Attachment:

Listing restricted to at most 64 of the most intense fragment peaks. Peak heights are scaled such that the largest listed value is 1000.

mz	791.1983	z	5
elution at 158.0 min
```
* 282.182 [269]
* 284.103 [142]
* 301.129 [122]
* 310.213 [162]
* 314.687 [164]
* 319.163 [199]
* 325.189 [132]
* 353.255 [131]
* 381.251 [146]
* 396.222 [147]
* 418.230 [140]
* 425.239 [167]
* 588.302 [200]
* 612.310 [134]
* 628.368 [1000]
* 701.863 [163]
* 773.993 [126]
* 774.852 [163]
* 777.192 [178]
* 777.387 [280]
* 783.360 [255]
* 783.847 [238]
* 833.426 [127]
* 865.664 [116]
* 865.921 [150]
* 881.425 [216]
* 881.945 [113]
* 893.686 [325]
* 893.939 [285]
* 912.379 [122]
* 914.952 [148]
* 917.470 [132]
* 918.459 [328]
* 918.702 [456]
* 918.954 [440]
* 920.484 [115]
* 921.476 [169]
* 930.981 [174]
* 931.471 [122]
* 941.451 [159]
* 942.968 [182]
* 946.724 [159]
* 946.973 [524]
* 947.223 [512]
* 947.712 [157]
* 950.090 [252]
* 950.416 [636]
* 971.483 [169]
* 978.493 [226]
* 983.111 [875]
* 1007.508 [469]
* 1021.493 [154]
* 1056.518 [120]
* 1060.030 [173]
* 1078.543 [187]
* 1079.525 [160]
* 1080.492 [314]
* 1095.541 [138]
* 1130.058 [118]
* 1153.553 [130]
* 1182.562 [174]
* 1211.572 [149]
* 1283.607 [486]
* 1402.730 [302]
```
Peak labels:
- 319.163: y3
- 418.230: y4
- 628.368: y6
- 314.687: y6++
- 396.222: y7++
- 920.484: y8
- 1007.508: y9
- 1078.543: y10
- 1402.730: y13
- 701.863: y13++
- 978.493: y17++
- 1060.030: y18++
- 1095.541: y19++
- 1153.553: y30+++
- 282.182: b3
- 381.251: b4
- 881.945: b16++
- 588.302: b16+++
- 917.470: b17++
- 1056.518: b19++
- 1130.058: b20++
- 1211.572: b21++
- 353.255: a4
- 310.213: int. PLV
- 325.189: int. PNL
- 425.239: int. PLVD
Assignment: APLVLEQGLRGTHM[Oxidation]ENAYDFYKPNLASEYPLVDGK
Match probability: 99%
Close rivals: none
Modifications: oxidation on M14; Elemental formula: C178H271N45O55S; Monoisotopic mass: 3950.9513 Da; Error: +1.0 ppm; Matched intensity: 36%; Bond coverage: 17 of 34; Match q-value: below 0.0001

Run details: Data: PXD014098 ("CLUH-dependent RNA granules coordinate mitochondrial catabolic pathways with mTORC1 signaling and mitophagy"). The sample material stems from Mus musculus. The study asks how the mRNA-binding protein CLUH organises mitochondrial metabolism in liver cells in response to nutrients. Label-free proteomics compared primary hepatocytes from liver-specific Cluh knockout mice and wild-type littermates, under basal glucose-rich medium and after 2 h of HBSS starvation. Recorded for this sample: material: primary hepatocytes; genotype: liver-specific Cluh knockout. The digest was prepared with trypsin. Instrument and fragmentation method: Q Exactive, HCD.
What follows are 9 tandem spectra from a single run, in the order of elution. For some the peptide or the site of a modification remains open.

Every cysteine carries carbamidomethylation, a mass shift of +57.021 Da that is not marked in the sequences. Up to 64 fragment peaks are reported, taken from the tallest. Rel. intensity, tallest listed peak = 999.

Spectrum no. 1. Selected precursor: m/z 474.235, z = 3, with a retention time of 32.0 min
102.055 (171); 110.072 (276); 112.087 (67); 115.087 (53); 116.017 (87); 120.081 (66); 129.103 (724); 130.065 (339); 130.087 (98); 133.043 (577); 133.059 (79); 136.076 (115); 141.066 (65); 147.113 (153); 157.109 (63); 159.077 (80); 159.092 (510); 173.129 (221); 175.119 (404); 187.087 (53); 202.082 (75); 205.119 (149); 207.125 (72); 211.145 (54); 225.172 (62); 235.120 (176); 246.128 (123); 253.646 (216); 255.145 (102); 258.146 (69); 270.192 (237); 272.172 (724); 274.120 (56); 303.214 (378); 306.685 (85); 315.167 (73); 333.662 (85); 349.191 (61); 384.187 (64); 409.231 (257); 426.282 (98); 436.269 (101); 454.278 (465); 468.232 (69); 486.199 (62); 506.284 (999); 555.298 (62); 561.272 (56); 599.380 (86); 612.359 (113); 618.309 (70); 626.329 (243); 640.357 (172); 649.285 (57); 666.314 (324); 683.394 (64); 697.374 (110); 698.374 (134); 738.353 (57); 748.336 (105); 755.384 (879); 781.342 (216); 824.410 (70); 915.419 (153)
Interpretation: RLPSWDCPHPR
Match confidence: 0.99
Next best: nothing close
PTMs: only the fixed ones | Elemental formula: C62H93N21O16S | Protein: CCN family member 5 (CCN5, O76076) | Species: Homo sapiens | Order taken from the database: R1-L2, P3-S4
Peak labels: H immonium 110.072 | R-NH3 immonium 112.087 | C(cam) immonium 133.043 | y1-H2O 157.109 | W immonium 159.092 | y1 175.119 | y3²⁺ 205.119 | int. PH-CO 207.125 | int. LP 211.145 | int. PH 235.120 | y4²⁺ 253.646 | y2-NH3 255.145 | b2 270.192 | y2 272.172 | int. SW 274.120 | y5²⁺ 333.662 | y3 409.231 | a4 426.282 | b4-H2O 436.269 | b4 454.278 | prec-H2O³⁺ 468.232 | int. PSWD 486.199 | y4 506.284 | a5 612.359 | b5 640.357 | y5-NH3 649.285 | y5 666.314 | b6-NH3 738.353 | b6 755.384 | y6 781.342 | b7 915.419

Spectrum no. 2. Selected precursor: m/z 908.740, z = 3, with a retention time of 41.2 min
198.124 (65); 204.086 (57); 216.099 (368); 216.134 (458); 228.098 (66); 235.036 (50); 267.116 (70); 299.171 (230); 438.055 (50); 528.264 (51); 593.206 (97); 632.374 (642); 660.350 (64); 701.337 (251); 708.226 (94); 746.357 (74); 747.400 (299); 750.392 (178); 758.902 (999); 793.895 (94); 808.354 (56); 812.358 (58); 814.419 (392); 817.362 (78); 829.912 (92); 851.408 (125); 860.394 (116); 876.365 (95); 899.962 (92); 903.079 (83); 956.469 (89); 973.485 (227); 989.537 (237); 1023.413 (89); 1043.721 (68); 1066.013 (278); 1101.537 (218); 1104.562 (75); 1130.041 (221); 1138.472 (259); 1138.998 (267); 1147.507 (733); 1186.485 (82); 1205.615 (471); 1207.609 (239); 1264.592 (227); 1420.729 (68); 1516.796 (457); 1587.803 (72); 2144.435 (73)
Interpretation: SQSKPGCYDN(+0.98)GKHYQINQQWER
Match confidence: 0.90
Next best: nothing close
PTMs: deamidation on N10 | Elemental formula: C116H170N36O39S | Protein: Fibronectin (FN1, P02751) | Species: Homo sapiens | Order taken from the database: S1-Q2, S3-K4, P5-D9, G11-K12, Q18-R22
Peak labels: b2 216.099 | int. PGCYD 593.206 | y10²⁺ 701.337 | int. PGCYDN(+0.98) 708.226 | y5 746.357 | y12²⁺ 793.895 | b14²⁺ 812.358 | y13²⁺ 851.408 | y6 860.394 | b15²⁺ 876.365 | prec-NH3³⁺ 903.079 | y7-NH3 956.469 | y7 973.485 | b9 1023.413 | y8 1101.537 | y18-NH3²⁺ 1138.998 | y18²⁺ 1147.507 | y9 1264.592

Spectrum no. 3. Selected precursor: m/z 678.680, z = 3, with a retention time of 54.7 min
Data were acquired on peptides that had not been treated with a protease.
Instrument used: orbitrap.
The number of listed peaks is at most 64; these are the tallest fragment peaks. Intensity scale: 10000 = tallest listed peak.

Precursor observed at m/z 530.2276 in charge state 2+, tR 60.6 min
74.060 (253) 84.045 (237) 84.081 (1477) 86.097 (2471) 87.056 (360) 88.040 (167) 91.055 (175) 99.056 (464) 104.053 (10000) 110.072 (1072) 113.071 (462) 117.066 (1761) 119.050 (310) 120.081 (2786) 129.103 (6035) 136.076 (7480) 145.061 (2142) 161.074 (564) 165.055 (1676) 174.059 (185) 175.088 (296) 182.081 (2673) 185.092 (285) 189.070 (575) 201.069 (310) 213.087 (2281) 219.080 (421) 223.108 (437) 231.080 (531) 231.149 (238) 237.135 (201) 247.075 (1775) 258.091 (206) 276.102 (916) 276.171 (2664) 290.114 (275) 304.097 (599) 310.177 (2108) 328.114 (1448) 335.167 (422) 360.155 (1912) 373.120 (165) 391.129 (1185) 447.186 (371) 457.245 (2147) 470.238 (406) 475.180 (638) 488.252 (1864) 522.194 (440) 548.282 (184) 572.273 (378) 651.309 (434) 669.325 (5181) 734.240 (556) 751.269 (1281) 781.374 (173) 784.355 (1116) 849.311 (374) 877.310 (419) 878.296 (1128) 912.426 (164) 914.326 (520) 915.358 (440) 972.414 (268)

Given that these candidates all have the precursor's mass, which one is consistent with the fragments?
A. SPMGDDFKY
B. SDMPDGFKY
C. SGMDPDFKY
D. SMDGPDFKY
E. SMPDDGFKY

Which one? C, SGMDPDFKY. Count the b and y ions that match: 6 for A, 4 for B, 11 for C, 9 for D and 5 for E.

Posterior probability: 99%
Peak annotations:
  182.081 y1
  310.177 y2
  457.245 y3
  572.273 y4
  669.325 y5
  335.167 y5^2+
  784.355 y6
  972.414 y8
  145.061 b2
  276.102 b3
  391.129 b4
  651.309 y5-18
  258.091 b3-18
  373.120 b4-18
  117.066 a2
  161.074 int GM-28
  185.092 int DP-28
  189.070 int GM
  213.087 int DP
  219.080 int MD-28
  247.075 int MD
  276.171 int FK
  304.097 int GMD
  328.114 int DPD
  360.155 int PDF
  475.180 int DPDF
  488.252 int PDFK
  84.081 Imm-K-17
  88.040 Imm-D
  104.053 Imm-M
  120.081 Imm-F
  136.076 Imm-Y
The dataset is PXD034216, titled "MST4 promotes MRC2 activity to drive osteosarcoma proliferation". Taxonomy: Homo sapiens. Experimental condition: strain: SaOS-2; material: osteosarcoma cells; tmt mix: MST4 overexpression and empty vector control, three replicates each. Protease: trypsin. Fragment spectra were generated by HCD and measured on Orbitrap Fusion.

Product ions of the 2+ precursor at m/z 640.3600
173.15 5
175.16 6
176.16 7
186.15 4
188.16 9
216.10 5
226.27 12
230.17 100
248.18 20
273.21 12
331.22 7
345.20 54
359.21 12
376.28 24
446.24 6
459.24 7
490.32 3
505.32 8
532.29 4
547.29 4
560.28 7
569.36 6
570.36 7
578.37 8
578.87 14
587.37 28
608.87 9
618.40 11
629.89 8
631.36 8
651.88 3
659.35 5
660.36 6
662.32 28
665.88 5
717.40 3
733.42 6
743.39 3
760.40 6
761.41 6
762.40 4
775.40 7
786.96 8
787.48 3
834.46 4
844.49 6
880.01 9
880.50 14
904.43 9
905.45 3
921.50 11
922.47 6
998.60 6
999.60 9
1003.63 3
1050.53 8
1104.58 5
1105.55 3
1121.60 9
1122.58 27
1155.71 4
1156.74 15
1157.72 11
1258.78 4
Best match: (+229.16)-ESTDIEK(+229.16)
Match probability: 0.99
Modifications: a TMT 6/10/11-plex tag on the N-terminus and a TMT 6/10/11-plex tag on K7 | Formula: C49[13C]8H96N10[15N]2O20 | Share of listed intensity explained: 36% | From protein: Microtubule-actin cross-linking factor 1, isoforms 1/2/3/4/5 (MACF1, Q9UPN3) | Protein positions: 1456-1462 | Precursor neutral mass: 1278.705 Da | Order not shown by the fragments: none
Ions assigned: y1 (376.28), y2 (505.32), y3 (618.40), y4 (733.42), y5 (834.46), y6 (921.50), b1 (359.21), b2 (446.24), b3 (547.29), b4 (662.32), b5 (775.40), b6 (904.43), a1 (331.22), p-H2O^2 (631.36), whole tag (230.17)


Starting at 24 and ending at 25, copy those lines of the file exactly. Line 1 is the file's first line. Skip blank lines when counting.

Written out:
* 777.387 [280]
* 783.360 [255]